University of the Incarnate Word faculty needing help developing teaching statements for their annual and third-year reviews as well as tenure and promotion files will benefit from two April workshops.
The Center for Teaching and Learning at UIW has scheduled noon “Writing Your Teaching Statement” workshops on Tuesday, April 4, in the Special Collections Room on the second floor of J.E. and L.E. Mabee Library, and Wednesday, April 5, at the School of Osteopathic Medicine at Brooks City Base.
Dr. Barbara Millis, a retired educator who formerly headed the Center for Teaching and Learning at the University of Texas-San Antonio, will lead both workshops.
Millis has written and presented widely on the process of writing a teaching philosophy, said Dr. Susan Hall, director of the UIW center. The speaker’s most recent books are “Cooperative Learning in Higher Education” and “The Course Syllabus: A Learning Centered Approach.”
“Being able to write a clear and engaging (teaching statement) is a practical skill,” Hall said. “But a teaching statement is useful in a deeper way, too, since it prompts us to think about the nature of learning and how we organize courses to support learning.”
If a UIW faculty member has “an existing teaching statement that you find less than inspiring, learn from Barbara Millis how to revise it into something that better reflects you and your beliefs,” Hall said, adding that lunch will be served at both workshops at 11:30 a.m.
The UIW center also has a book club that will meet at 10:30 a.m. March 3, March 24 and March 31 in AD 212 focusing on social psychologist Claude Steele’s book, “Whistling Vivaldi: How Stereotypes Affect Us and What We Can Do.” Book clubs are limited to 10 members who will get a free copy of the book when they register for the book club.
Christopher McCollum, an instructor in theatre arts, will be the facilitator for the “Whistling Vivaldi” book club that will look at Steele’s pioneering research on “ ‘stereotype threat,’ the notion that awareness of a negative stereotype about ourselves is likely to depress our performance in that area,” and his contention that stereotype threat is “particularly dangerous for minority students, often prompting weaker performance in college than the students’ actual preparation would suggest.” Steele’s book will suggest practical strategies for lessening the impact of stereotype threat in classrooms.
Since the spring semester started, the center has been offering a number of workshops for faculty in AD 212, but a few still remain.
Some incentives include free breakfast, lunch, wine and cheese, and an occasional stipend depending on availability.
The center workshops left include:
“Rethink Your Use of Writing — and Live to Tell the Tale,” noon Feb. 27, with lunch, and 4:30 p.m. March 1, with wine and cheese. Since this workshop supports UIW’s Quality Enhancement Plan (QEP), the first 10 faculty members will receive a $100 stipend. Four faculty members, who attended UIW’s Writing Academy, will share their plans for using writing more intentionally in a course. In implementing their plans, these colleagues have learned a lot about what works and what doesn’t work when reconsidering how writing contributes to a course. Participants will learn strategies for using writing to support student learning of key content and respond to that writing efficiently and helpfully. The sharers – all assistant professors — include Dr. Zenon Culverhouse from philosophy; Dr. Lourdes Fortepiani from optometry; Dr. Brian Foutch from optometry; and Dr. Doshi Piper from criminal justice.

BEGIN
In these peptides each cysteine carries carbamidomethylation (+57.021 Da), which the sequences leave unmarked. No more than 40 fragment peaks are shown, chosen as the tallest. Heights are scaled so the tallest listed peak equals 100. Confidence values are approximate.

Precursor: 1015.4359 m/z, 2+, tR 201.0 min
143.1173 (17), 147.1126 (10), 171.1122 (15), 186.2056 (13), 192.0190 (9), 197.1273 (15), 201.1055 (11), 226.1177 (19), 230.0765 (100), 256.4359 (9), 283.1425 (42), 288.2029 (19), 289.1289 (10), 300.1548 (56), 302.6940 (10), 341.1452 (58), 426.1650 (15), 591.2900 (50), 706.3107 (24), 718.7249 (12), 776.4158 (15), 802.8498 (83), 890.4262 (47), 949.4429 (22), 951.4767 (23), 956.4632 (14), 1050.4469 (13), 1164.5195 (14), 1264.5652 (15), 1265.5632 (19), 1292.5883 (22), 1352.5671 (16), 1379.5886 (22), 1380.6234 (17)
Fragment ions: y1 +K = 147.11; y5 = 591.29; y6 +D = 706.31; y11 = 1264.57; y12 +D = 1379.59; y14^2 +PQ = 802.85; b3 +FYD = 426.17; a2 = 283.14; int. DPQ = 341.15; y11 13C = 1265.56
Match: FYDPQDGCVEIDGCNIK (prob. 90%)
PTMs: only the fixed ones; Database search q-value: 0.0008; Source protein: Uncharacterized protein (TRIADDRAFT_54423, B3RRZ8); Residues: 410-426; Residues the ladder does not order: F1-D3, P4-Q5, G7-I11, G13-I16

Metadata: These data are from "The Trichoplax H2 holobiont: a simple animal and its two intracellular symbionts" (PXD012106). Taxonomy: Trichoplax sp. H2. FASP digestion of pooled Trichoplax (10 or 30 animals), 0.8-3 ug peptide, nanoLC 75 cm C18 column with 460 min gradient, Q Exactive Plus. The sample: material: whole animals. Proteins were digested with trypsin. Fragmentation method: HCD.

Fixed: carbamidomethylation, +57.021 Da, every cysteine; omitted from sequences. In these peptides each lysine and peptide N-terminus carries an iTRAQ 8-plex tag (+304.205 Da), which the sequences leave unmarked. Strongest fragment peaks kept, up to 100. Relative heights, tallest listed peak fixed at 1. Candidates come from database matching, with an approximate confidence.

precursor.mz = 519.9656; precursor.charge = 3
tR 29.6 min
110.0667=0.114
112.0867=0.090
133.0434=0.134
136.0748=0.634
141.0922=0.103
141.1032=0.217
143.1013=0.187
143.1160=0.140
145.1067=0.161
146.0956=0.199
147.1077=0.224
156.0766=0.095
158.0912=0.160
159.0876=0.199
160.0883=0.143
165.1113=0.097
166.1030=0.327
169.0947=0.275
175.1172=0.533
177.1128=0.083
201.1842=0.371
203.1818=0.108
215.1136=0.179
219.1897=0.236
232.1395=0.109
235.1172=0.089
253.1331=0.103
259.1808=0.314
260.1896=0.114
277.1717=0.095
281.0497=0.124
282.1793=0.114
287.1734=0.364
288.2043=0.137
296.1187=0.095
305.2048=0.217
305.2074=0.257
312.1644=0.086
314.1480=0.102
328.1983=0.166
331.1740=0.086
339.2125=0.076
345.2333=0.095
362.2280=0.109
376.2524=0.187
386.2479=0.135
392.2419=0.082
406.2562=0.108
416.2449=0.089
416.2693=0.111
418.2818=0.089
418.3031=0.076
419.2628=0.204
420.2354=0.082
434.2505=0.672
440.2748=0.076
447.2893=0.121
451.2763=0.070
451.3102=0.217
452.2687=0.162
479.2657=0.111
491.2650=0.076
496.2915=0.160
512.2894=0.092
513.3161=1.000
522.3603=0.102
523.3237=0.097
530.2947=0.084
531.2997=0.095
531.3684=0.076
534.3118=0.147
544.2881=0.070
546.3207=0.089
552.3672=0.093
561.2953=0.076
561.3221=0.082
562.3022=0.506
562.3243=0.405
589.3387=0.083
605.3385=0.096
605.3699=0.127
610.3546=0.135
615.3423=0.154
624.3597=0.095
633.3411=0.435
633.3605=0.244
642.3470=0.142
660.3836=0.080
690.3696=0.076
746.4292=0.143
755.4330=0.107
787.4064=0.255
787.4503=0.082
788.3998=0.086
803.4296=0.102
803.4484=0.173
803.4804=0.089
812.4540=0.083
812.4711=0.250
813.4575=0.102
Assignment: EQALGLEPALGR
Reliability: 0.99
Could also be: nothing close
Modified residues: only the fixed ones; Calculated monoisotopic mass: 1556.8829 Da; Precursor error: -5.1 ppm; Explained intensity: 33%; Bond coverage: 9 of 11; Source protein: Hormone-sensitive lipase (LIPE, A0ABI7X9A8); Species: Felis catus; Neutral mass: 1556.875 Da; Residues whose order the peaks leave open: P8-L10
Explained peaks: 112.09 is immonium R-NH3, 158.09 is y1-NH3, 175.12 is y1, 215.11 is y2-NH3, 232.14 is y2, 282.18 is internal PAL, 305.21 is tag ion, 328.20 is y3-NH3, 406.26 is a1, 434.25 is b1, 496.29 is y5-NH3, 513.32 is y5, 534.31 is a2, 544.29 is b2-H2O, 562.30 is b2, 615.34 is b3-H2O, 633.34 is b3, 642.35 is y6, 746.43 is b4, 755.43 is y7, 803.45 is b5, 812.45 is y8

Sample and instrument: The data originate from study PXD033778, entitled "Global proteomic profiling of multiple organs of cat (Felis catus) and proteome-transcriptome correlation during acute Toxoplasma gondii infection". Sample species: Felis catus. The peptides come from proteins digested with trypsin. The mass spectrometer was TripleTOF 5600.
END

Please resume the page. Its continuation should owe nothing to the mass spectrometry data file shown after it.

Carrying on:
“Writing Student Learning Outcomes: Three Relatively Painless Steps,” 4:30 p.m. March 7, with wine and cheese, and noon March 24, with lunch. Hall, director of the center, will show participants how to use the SMART approach to writing student leaning outcomes. They will also learn to select appropriate assessments for a given outcome and discuss strategies for using the assessment happening in individual courses in program reviews.
“Informal Writing,” 8 a.m. March 21, with breakfast, and 10 a.m. March 24. Dr. Amanda Johnston, director of UIW’s Writing and Learning Center, will focus on informal writing activities, often called “writing to learn,” that are designed to help students learn course material. The focus is more on the thinking that is prompted than on the quality of the product that is produced. These short activities are lightly graded, if at all. Participants will learn several informal writing activities that can be easily adapted and implemented in many disciplines. Participants should select material that students find difficult, and leave the session with an informal writing activity geared to it. Since this workshop supports the QEP, the first 10 faculty members to register for each session will receive a $100 stipend.
“Where Does Math Touch Your World?,” 8 a.m. March 29, with breakfast, and noon March 30, with lunch. Three mathematicians from the School of Math, Science and Engineering – Dr. Joleen Beltrami, an associate professor, and two assistant professors, Dr. Craig McCarron and Dr. Suleyman Tek – will discuss mathematical concepts and skills students need to succeed in courses. In addition to an opportunity to share their needs, participants will learn what is emphasized in introductory math courses and the issues involved in successful transfer of skills from one course to another.
Register for any session at: https://www.surveymonkey.com/r/CTLSpring2017